Serbia's new president, Aleksandar Vucic, has been formally inaugurated in a ceremony attended by many foreign leaders and dignitaries -- and amid protests against what his critics describe as his increasingly tight grip on power in the Balkan country.
The 46-year-old Vucic was sworn in on May 31, succeeding Tomislav Nikolic, at a ceremony in parliament that was marred by protests in Belgrade supported by the majority of opposition parties and leaders.
The more colorful formal ceremony on June 23 at Belgrade’s Palace of Serbia, the seat of government of the former Federal Republic of Yugoslavia, was attended by some 5,000 guests -- including high-level envoys from the United States and Russia, and leaders from across the Balkans.
Once an ultranationalist who served as information minister in the administration of strongman Slobodan Milosevic, Vucic has solidified his grip on power by reinventing himself as a reformer committed to Serbia's drive toward European Union membership.
Vucic's first-round presidential election victory on April 2 came nearly a year after his Serbian Progressive Party (SNS) won parliamentary elections, giving the party control over the entire legislative and governing process.
Some critics have warned that such a concentration of power could push the Balkan country back into the autocracy Milosevic symbolized during his decade in power.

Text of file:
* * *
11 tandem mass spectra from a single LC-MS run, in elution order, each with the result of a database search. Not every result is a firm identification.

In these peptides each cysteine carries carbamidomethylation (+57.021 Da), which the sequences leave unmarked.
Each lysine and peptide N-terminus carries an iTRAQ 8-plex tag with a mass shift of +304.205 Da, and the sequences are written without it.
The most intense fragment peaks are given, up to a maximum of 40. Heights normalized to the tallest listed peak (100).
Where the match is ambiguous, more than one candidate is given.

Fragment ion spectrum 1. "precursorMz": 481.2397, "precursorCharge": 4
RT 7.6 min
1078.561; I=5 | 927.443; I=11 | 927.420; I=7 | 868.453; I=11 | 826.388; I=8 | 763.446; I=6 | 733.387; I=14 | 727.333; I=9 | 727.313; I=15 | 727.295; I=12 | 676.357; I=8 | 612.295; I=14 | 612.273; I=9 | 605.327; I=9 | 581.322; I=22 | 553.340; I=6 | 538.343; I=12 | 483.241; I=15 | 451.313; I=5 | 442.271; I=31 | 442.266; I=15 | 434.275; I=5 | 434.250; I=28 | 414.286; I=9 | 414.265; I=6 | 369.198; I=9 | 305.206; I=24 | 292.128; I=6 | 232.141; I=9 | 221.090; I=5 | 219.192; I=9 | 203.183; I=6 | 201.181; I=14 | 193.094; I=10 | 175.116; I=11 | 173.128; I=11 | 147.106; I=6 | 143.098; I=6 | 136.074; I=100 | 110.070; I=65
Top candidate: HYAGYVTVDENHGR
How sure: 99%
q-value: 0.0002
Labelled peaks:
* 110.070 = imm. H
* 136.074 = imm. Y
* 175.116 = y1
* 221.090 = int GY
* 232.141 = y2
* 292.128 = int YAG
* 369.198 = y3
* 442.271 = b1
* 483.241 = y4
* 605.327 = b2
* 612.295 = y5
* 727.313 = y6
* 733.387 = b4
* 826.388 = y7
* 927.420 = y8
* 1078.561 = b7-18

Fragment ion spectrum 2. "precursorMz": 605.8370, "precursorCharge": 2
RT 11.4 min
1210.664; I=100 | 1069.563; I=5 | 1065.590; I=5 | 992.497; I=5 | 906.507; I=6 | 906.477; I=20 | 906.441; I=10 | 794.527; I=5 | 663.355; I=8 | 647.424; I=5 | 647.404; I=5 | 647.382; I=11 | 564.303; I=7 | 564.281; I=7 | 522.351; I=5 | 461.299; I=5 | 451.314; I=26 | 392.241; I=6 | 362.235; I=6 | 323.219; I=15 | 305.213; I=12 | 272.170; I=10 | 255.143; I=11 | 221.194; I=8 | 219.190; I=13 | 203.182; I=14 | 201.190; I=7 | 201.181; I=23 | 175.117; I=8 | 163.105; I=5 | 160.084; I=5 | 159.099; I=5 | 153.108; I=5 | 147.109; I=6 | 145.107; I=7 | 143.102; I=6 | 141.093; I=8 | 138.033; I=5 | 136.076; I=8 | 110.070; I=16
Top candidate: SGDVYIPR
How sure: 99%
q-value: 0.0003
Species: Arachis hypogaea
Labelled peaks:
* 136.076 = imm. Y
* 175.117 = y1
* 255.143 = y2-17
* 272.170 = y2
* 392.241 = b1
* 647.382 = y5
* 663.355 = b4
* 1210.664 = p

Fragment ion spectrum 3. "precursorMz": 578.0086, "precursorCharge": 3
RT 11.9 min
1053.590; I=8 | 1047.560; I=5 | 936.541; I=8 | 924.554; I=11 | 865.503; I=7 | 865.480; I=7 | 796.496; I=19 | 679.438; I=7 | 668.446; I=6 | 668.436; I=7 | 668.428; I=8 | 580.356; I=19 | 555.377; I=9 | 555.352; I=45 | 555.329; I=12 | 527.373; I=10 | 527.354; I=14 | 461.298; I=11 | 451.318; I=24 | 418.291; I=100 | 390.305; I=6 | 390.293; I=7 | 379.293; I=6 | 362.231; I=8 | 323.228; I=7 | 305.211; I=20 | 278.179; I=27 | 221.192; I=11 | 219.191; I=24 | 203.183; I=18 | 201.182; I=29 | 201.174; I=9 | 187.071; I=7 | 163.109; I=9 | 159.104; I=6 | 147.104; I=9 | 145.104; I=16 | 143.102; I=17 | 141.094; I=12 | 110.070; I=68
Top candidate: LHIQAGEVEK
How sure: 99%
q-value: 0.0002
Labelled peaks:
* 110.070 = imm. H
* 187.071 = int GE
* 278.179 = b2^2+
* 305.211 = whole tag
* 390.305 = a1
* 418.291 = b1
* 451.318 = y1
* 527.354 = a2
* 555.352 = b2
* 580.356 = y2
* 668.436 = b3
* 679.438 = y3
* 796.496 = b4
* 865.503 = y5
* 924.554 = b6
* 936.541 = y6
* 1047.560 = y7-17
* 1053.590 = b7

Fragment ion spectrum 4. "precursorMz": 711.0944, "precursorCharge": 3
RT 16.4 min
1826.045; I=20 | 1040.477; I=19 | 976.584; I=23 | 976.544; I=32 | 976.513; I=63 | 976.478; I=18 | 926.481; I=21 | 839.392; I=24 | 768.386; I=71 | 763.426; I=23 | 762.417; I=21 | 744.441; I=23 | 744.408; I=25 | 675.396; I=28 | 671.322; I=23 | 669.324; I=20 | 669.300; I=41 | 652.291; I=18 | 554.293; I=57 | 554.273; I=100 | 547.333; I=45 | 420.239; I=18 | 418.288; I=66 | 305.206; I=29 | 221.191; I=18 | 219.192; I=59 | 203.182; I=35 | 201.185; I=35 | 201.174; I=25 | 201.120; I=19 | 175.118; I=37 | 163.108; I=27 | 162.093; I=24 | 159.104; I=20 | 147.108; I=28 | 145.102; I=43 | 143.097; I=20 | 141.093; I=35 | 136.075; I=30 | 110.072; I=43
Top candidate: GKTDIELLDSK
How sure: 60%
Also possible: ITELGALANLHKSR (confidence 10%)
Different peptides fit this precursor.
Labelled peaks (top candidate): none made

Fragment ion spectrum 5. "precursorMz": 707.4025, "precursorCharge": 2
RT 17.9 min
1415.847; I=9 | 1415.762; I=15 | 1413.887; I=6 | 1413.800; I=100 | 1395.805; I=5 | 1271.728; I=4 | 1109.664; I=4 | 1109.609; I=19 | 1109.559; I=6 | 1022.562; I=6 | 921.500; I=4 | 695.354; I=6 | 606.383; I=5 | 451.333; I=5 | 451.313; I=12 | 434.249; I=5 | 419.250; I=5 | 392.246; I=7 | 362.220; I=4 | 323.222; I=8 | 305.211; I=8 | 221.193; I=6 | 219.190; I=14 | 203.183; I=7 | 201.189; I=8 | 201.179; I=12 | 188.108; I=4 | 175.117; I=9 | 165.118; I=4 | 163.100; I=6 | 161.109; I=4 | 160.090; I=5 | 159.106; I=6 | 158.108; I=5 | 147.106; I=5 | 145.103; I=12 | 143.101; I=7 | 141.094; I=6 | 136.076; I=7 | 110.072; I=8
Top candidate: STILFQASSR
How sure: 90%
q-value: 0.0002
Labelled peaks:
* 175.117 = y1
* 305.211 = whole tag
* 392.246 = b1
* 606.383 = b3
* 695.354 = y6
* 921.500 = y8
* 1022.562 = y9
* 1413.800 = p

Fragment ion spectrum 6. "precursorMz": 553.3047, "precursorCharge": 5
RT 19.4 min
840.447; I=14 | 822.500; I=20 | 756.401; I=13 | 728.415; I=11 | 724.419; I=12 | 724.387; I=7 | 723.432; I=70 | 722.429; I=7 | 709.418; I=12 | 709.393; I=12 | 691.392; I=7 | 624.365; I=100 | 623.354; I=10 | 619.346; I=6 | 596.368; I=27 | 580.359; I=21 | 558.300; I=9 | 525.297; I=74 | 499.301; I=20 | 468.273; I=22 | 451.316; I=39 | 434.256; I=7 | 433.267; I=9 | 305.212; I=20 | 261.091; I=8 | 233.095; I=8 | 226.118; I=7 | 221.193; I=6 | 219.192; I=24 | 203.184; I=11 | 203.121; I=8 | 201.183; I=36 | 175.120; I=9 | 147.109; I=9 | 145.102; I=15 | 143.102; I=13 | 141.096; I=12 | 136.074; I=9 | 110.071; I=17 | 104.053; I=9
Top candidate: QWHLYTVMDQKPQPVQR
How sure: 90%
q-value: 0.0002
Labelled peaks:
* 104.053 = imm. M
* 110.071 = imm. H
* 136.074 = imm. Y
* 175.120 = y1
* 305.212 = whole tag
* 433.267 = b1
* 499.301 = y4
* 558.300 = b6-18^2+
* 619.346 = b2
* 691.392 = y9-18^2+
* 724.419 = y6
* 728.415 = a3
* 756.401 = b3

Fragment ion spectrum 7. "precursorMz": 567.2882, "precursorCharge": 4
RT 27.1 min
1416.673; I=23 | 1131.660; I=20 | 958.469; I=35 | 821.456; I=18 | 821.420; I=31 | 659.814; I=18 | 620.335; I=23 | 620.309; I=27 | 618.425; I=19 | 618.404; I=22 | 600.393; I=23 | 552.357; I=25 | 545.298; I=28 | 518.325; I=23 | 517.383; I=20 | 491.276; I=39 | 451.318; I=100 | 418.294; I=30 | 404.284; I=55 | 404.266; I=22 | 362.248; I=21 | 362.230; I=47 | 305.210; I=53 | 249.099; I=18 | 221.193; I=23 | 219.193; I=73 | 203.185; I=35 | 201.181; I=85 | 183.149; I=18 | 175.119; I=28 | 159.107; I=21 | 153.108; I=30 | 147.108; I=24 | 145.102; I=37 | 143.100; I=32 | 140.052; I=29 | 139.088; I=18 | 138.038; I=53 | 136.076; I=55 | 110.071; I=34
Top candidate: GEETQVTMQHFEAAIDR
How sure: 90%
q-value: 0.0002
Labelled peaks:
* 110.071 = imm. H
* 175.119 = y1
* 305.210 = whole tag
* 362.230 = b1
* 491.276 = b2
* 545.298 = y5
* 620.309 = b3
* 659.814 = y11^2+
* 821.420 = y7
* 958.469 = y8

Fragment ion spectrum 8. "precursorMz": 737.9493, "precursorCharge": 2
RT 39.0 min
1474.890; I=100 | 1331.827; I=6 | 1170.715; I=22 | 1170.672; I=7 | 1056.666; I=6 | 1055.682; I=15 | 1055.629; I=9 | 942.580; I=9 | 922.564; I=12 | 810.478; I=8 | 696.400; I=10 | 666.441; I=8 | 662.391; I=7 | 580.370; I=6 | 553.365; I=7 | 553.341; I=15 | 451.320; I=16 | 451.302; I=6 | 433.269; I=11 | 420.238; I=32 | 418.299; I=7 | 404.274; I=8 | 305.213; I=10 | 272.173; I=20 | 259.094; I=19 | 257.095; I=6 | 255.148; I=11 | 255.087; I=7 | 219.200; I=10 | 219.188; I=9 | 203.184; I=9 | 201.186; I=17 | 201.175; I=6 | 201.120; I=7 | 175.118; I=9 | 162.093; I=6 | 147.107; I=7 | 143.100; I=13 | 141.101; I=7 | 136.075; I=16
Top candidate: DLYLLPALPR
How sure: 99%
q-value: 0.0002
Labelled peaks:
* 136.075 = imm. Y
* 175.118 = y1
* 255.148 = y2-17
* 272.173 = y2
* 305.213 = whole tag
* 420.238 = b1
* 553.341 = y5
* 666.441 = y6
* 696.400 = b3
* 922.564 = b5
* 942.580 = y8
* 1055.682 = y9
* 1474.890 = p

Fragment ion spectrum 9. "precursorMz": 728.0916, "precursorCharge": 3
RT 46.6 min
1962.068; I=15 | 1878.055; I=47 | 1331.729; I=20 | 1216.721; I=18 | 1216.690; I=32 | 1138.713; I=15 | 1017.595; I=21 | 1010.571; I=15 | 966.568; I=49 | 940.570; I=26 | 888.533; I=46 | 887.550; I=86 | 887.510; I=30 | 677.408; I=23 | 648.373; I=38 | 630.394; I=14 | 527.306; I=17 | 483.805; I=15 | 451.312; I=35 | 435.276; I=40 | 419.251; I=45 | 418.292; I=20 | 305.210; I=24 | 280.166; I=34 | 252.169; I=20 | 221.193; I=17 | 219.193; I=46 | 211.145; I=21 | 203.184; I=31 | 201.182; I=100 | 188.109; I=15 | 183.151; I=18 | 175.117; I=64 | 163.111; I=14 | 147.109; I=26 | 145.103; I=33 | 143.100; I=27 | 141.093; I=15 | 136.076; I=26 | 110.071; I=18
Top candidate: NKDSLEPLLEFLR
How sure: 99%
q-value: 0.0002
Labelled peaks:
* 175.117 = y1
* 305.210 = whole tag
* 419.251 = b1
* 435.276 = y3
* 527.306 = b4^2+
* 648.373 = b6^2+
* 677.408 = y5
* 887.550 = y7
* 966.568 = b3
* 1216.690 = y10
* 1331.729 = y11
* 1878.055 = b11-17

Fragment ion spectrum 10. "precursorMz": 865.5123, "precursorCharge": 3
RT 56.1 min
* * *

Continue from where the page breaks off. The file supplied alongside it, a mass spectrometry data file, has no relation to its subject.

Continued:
WATCH: Protests In Belgrade On Vucic's Inauguration Day
The U.S. delegation is headed by Hoyt Brian Yee, deputy assistant secretary of state for European and Eurasian affairs, while Russia will be represented by Deputy Prime Minister Dmitry Rogozin. Both met with Vucic on June 23.
The presidents of five neighboring countries -- Slovenia, Croatia, Macedonia, Montenegro, and Bosnia-Herzegovina -- also attended and met with Vucic during the ceremony. They included all three members of Bosnia-Herzegovina's tripartite presidency.
Germany was represented by former Chancellor Gerhard Schroeder. Beijing sent the vice president of the Standing Committee of China's National People's Congress, Ji Bingxuan, as its representative.
They also were joined by senior officials from Hungary, Romania, Bulgaria, Italy, Greece, Armenia, Azerbaijan, Belarus, and Austria.
However, many Serbian opposition politicians boycotted the ceremony and held a protest in the Belgrade city center instead.
While Vucic pledges to prepare the nation of 7.3 million people for EU accession by 2019, he also opposes joining NATO and is pushing for deeper economic and diplomatic ties with longtime ally Moscow.
Meeting with Rogozin ahead of the inauguration, Vucic pledged that Serbia will not join Western sanctions imposed on Russia for its actions in Ukraine, despite EU suggestions that Belgrade must align its foreign policies if it wants to join the bloc.
Earlier in June, Vucic won praise for naming the minister of public administration and local government, Ana Brnabic, as the next prime minister.
The move made Brnabic the first openly gay prime minister in the Balkan region and the first Serbian woman in the government's top job.
Her appointment to the government last year was hailed by rights groups as historic for the Balkan country, whose gay community often faces discrimination, harassment, and violence.
Vucic has promised to boost gay rights as part of efforts to move closer to EU membership.
With reporting by AP